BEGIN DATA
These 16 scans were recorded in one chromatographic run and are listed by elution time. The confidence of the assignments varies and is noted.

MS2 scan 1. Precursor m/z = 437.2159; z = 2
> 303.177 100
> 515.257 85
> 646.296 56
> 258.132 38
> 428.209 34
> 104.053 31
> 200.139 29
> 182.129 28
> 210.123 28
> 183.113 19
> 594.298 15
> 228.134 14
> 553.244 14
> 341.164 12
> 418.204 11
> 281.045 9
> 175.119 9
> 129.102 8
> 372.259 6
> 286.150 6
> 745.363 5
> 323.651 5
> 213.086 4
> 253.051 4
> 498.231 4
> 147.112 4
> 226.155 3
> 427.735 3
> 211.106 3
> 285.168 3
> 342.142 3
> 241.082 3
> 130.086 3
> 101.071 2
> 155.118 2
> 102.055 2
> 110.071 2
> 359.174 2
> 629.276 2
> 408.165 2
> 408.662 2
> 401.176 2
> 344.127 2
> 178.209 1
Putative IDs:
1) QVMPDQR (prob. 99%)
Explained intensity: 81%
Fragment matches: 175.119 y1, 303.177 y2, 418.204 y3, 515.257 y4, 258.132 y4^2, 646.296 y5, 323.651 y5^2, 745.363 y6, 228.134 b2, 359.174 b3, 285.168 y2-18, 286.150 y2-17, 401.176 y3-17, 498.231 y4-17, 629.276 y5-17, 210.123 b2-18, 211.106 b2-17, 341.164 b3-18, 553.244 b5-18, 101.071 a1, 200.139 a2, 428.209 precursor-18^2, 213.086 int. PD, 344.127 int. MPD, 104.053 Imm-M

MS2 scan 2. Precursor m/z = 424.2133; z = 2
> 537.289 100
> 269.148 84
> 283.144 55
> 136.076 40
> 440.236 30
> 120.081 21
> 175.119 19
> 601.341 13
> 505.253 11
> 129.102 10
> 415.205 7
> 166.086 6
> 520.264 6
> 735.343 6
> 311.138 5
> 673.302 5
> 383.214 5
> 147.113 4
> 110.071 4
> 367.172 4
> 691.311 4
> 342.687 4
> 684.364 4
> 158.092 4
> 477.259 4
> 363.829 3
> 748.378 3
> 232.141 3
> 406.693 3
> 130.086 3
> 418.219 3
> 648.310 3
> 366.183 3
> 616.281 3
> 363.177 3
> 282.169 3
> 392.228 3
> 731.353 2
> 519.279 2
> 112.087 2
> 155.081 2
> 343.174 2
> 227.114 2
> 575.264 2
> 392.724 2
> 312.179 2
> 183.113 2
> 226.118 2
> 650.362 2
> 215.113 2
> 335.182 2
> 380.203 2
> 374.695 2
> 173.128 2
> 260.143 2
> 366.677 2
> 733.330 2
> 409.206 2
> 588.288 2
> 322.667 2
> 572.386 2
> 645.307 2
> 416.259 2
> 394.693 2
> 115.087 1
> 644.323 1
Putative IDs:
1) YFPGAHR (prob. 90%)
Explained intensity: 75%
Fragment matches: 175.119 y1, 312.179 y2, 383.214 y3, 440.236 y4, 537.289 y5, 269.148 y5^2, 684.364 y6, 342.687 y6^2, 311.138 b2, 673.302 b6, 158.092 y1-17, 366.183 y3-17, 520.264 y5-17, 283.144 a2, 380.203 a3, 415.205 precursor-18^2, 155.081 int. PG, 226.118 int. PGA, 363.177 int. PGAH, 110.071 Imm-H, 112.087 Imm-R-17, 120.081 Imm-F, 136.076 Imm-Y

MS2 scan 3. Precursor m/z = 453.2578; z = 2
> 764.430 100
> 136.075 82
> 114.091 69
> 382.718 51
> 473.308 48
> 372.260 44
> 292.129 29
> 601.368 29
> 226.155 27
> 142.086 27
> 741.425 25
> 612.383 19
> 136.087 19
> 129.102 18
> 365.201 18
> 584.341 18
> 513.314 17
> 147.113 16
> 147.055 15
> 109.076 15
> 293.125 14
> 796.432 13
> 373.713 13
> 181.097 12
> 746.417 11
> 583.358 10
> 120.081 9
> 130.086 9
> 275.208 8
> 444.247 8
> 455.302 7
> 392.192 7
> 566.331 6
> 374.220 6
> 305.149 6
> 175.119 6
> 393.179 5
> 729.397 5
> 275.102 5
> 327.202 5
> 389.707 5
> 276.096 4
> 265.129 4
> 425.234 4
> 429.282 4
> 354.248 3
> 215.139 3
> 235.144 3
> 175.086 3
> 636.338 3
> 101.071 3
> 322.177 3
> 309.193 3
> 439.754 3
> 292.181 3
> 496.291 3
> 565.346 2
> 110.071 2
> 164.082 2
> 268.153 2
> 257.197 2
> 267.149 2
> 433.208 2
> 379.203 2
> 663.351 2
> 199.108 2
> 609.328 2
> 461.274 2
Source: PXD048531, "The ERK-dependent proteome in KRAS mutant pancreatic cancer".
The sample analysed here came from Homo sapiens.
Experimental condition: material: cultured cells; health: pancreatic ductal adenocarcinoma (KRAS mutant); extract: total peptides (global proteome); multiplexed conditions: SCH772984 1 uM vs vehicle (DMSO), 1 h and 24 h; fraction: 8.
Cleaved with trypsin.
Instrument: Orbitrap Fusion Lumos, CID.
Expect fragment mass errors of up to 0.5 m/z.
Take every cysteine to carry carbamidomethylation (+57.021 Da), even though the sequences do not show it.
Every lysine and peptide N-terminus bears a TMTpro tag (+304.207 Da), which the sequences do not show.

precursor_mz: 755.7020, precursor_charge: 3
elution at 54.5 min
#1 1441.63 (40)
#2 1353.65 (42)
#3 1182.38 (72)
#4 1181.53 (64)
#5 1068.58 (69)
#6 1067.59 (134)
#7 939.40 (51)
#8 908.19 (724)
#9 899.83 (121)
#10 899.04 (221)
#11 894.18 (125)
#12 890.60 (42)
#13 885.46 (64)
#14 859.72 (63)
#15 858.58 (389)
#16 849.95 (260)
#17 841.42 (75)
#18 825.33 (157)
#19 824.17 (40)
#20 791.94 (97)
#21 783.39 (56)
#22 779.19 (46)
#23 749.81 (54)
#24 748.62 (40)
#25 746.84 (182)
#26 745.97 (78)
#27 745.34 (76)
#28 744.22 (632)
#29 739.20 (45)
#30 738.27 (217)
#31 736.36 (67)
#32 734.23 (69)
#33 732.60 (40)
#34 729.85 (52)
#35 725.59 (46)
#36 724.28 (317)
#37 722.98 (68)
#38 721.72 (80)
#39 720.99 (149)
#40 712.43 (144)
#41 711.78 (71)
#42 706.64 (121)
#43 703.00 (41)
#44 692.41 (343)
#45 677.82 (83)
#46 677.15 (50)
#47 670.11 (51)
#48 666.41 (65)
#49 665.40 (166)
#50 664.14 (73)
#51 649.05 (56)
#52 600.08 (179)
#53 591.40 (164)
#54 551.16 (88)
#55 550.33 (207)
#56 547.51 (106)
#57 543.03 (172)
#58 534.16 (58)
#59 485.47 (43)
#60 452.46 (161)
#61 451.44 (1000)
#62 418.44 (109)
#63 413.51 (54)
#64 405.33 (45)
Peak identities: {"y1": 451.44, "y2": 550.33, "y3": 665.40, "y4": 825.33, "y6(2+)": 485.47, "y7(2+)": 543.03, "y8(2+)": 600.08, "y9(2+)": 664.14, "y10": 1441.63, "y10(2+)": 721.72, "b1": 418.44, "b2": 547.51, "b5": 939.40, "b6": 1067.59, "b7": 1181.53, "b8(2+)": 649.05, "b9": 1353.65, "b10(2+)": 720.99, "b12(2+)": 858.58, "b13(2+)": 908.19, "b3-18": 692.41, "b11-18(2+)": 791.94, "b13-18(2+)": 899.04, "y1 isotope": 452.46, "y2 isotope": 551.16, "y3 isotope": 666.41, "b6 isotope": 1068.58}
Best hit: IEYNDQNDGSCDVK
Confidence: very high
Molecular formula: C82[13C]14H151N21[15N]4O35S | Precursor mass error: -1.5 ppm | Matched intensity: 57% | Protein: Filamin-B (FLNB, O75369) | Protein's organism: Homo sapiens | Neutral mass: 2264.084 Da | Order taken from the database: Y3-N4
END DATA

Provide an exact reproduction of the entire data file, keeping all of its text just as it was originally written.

These 16 scans were recorded in one chromatographic run and are listed by elution time. The confidence of the assignments varies and is noted.

MS2 scan 1. Precursor m/z = 437.2159; z = 2
> 303.177 100
> 515.257 85
> 646.296 56
> 258.132 38
> 428.209 34
> 104.053 31
> 200.139 29
> 182.129 28
> 210.123 28
> 183.113 19
> 594.298 15
> 228.134 14
> 553.244 14
> 341.164 12
> 418.204 11
> 281.045 9
> 175.119 9
> 129.102 8
> 372.259 6
> 286.150 6
> 745.363 5
> 323.651 5
> 213.086 4
> 253.051 4
> 498.231 4
> 147.112 4
> 226.155 3
> 427.735 3
> 211.106 3
> 285.168 3
> 342.142 3
> 241.082 3
> 130.086 3
> 101.071 2
> 155.118 2
> 102.055 2
> 110.071 2
> 359.174 2
> 629.276 2
> 408.165 2
> 408.662 2
> 401.176 2
> 344.127 2
> 178.209 1
Putative IDs:
1) QVMPDQR (prob. 99%)
Explained intensity: 81%
Fragment matches: 175.119 y1, 303.177 y2, 418.204 y3, 515.257 y4, 258.132 y4^2, 646.296 y5, 323.651 y5^2, 745.363 y6, 228.134 b2, 359.174 b3, 285.168 y2-18, 286.150 y2-17, 401.176 y3-17, 498.231 y4-17, 629.276 y5-17, 210.123 b2-18, 211.106 b2-17, 341.164 b3-18, 553.244 b5-18, 101.071 a1, 200.139 a2, 428.209 precursor-18^2, 213.086 int. PD, 344.127 int. MPD, 104.053 Imm-M

MS2 scan 2. Precursor m/z = 424.2133; z = 2
> 537.289 100
> 269.148 84
> 283.144 55
> 136.076 40
> 440.236 30
> 120.081 21
> 175.119 19
> 601.341 13
> 505.253 11
> 129.102 10
> 415.205 7
> 166.086 6
> 520.264 6
> 735.343 6
> 311.138 5
> 673.302 5
> 383.214 5
> 147.113 4
> 110.071 4
> 367.172 4
> 691.311 4
> 342.687 4
> 684.364 4
> 158.092 4
> 477.259 4
> 363.829 3
> 748.378 3
> 232.141 3
> 406.693 3
> 130.086 3
> 418.219 3
> 648.310 3
> 366.183 3
> 616.281 3
> 363.177 3
> 282.169 3
> 392.228 3
> 731.353 2
> 519.279 2
> 112.087 2
> 155.081 2
> 343.174 2
> 227.114 2
> 575.264 2
> 392.724 2
> 312.179 2
> 183.113 2
> 226.118 2
> 650.362 2
> 215.113 2
> 335.182 2
> 380.203 2
> 374.695 2
> 173.128 2
> 260.143 2
> 366.677 2
> 733.330 2
> 409.206 2
> 588.288 2
> 322.667 2
> 572.386 2
> 645.307 2
> 416.259 2
> 394.693 2
> 115.087 1
> 644.323 1
Putative IDs:
1) YFPGAHR (prob. 90%)
Explained intensity: 75%
Fragment matches: 175.119 y1, 312.179 y2, 383.214 y3, 440.236 y4, 537.289 y5, 269.148 y5^2, 684.364 y6, 342.687 y6^2, 311.138 b2, 673.302 b6, 158.092 y1-17, 366.183 y3-17, 520.264 y5-17, 283.144 a2, 380.203 a3, 415.205 precursor-18^2, 155.081 int. PG, 226.118 int. PGA, 363.177 int. PGAH, 110.071 Imm-H, 112.087 Imm-R-17, 120.081 Imm-F, 136.076 Imm-Y

MS2 scan 3. Precursor m/z = 453.2578; z = 2
> 764.430 100
> 136.075 82
> 114.091 69
> 382.718 51
> 473.308 48
> 372.260 44
> 292.129 29
> 601.368 29
> 226.155 27
> 142.086 27
> 741.425 25
> 612.383 19
> 136.087 19
> 129.102 18
> 365.201 18
> 584.341 18
> 513.314 17
> 147.113 16
> 147.055 15
> 109.076 15
> 293.125 14
> 796.432 13
> 373.713 13
> 181.097 12
> 746.417 11
> 583.358 10
> 120.081 9
> 130.086 9
> 275.208 8
> 444.247 8
> 455.302 7
> 392.192 7
> 566.331 6
> 374.220 6
> 305.149 6
> 175.119 6
> 393.179 5
> 729.397 5
> 275.102 5
> 327.202 5
> 389.707 5
> 276.096 4
> 265.129 4
> 425.234 4
> 429.282 4
> 354.248 3
> 215.139 3
> 235.144 3
> 175.086 3
> 636.338 3
> 101.071 3
> 322.177 3
> 309.193 3
> 439.754 3
> 292.181 3
> 496.291 3
> 565.346 2
> 110.071 2
> 164.082 2
> 268.153 2
> 257.197 2
> 267.149 2
> 433.208 2
> 379.203 2
> 663.351 2
> 199.108 2
> 609.328 2
> 461.274 2
Source: PXD048531, "The ERK-dependent proteome in KRAS mutant pancreatic cancer".
The sample analysed here came from Homo sapiens.
Experimental condition: material: cultured cells; health: pancreatic ductal adenocarcinoma (KRAS mutant); extract: total peptides (global proteome); multiplexed conditions: SCH772984 1 uM vs vehicle (DMSO), 1 h and 24 h; fraction: 8.
Cleaved with trypsin.
Instrument: Orbitrap Fusion Lumos, CID.
Expect fragment mass errors of up to 0.5 m/z.
Take every cysteine to carry carbamidomethylation (+57.021 Da), even though the sequences do not show it.
Every lysine and peptide N-terminus bears a TMTpro tag (+304.207 Da), which the sequences do not show.

precursor_mz: 755.7020, precursor_charge: 3
elution at 54.5 min
#1 1441.63 (40)
#2 1353.65 (42)
#3 1182.38 (72)
#4 1181.53 (64)
#5 1068.58 (69)
#6 1067.59 (134)
#7 939.40 (51)
#8 908.19 (724)
#9 899.83 (121)
#10 899.04 (221)
#11 894.18 (125)
#12 890.60 (42)
#13 885.46 (64)
#14 859.72 (63)
#15 858.58 (389)
#16 849.95 (260)
#17 841.42 (75)
#18 825.33 (157)
#19 824.17 (40)
#20 791.94 (97)
#21 783.39 (56)
#22 779.19 (46)
#23 749.81 (54)
#24 748.62 (40)
#25 746.84 (182)
#26 745.97 (78)
#27 745.34 (76)
#28 744.22 (632)
#29 739.20 (45)
#30 738.27 (217)
#31 736.36 (67)
#32 734.23 (69)
#33 732.60 (40)
#34 729.85 (52)
#35 725.59 (46)
#36 724.28 (317)
#37 722.98 (68)
#38 721.72 (80)
#39 720.99 (149)
#40 712.43 (144)
#41 711.78 (71)
#42 706.64 (121)
#43 703.00 (41)
#44 692.41 (343)
#45 677.82 (83)
#46 677.15 (50)
#47 670.11 (51)
#48 666.41 (65)
#49 665.40 (166)
#50 664.14 (73)
#51 649.05 (56)
#52 600.08 (179)
#53 591.40 (164)
#54 551.16 (88)
#55 550.33 (207)
#56 547.51 (106)
#57 543.03 (172)
#58 534.16 (58)
#59 485.47 (43)
#60 452.46 (161)
#61 451.44 (1000)
#62 418.44 (109)
#63 413.51 (54)
#64 405.33 (45)
Peak identities: {"y1": 451.44, "y2": 550.33, "y3": 665.40, "y4": 825.33, "y6(2+)": 485.47, "y7(2+)": 543.03, "y8(2+)": 600.08, "y9(2+)": 664.14, "y10": 1441.63, "y10(2+)": 721.72, "b1": 418.44, "b2": 547.51, "b5": 939.40, "b6": 1067.59, "b7": 1181.53, "b8(2+)": 649.05, "b9": 1353.65, "b10(2+)": 720.99, "b12(2+)": 858.58, "b13(2+)": 908.19, "b3-18": 692.41, "b11-18(2+)": 791.94, "b13-18(2+)": 899.04, "y1 isotope": 452.46, "y2 isotope": 551.16, "y3 isotope": 666.41, "b6 isotope": 1068.58}
Best hit: IEYNDQNDGSCDVK
Confidence: very high
Molecular formula: C82[13C]14H151N21[15N]4O35S | Precursor mass error: -1.5 ppm | Matched intensity: 57% | Protein: Filamin-B (FLNB, O75369) | Protein's organism: Homo sapiens | Neutral mass: 2264.084 Da | Order taken from the database: Y3-N4